Are Two Eggs a Day Too Many?
Several decades ago here in the UK, there used to be a popular TV commercial for eggs with the slogan “Go to Work on an Egg“. This was back in the 1960s when eggs were considered to be a highly nutritious food – and before the decades-long misconception that egg yolks were a contributing factor to heart disease.
The thinking behind the slogan was that a substantial breakfast was essential for anyone to start the day so that they could go to their place of employment, to school or carry out the household chores with the right fuel to get the work done!
Perhaps that slogan could now be changed to “Go to Work on 2 Eggs” as we are now being told that there are several health benefits from eating 2 or 3 eggs every day!
You are not only being encouraged to have an egg every day but perhaps two or even three…
Here are 9 health benefits of eating eggs every day
- You decrease the risk of cardiovascular disease. Eggs contain high levels of omega-3 fatty acids which can decrease the levels of triglyceride in the blood.
- Eggs are rich in vitamin B9 – folic acid – and essential during pregancy for protecting the brain, spinal cord and central nervous system of the baby.
- Studies have shown that organic free range eggs are a good source of carotenoids, helping prevent skin cancer while slowing down the aging process.
- Breast Cancer research have found that the daily consumption of eggs reduces the risk of breast cancer – especially in teenage girls. High levels of vitamins, minerals and amino acids in eggs which help to increase the levels of estrogen in the body.
- Eggs are good news for your liver, hair and skin because of the presence of vitamin B12, protein and biotin (for radiant skin and hair) and lecithin for the process of detoxing (for liver).
- Healthy eyes and eyesight because of the astaxanthin, vitamin A and lutein found in eggs. Vitamin A is important for light and dark vision while the other two protect from free radicals while enhancing daytime and color vision.
- Help to lose weight. Proteins have a smaller glycemic index than carbohydrates.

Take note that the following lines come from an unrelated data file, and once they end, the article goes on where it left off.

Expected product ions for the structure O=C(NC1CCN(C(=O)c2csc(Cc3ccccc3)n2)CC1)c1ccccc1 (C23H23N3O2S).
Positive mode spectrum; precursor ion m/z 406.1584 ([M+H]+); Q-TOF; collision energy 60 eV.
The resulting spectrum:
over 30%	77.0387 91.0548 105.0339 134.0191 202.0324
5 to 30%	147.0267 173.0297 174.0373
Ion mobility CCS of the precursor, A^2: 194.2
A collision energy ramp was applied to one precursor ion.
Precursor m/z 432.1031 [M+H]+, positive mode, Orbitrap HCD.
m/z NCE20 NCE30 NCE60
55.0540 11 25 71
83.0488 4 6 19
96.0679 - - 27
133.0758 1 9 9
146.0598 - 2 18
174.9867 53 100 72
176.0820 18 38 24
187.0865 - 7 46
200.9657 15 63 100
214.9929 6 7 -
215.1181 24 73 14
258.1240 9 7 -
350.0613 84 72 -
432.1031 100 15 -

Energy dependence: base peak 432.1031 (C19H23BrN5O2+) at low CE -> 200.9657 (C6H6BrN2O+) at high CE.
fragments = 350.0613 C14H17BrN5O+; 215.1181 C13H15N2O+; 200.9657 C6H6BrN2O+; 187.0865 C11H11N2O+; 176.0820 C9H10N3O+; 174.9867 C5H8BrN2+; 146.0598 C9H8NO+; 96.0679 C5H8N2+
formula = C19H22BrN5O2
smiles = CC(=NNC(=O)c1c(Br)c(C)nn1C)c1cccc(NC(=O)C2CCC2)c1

- Help with a healthy metabolism while protecting the brain. Eggs are rich in choline which is a nutrient that we need for many different metabolic processes as well as the ones that involve fats. Choline transforms into acetylcholine which is the neurotransmitter we need to transmit stimuli in our brain as well as our nervous system.
- Eggs add to our vitamin D and calcium levels, helping with improved bone health.
Obviously you have to like eggs, not have an allergy to them nor have been dissuaded from eating them by your medical practitioner for medical reasons.
Points to remember when eating plenty of eggs
- Make sure to choose organic free range eggs as they come from chickens that literally roam freely on farms where they are able to get a varied diet. They can eat bugs, grubs, grasses and other plants which will give them a variety of nutrients. They are often kept with a rooster which means the eggs are fertilized. They can enjoy the sunshine, the fresh air and a dust bath whenever they feel the need to clean their plumage. An egg is considered organic if the chicken is only fed organic food, which means it will not have accumulated high levels of pesticides from the grains fed to typical chickens.
- The storage of eggs. Although there is absolutely no need to store eggs in the refrigerator outside of the USA, I think many people do because there is always that egg storage place in the door of the fridge which “invites” you to place them there when unpacking your shopping bags. But in much of Europe and the rest of the world, eggs are often stored right on the counter at room temperature just as I do. If you live in the USA, you probably do store eggs in the refrigerator. This is because most eggs from US supermarkets must be refrigerated due to their lack of a protective cuticle, the likelihood of contaminant exposure and the need for longer shelf life. This lack of a protective cuticle is because of egg-washing – a process unique to the US. Egg washing entails the eggs being scrubbed, rinsed, dried and then sprayed with a chlorine mist which can destroy the natural protective cuticle that the hen provides when laying the egg in the first place, acting as a shield against bacteria. That chlorine mist even contains antimicrobial properties, helping to strip an egg’s natural protection.
Where to buy your eggs?
If you live in an urban area, visiting the local health food stores is typically the quickest route to finding the high quality local egg sources. Farmers Markets are another great source. How much better to support your local Farmers Market or health store where you can choose locally produced, free range/ organic eggs and where you can be reasonably sure that the chickens have enjoyed a much happier, healthier life?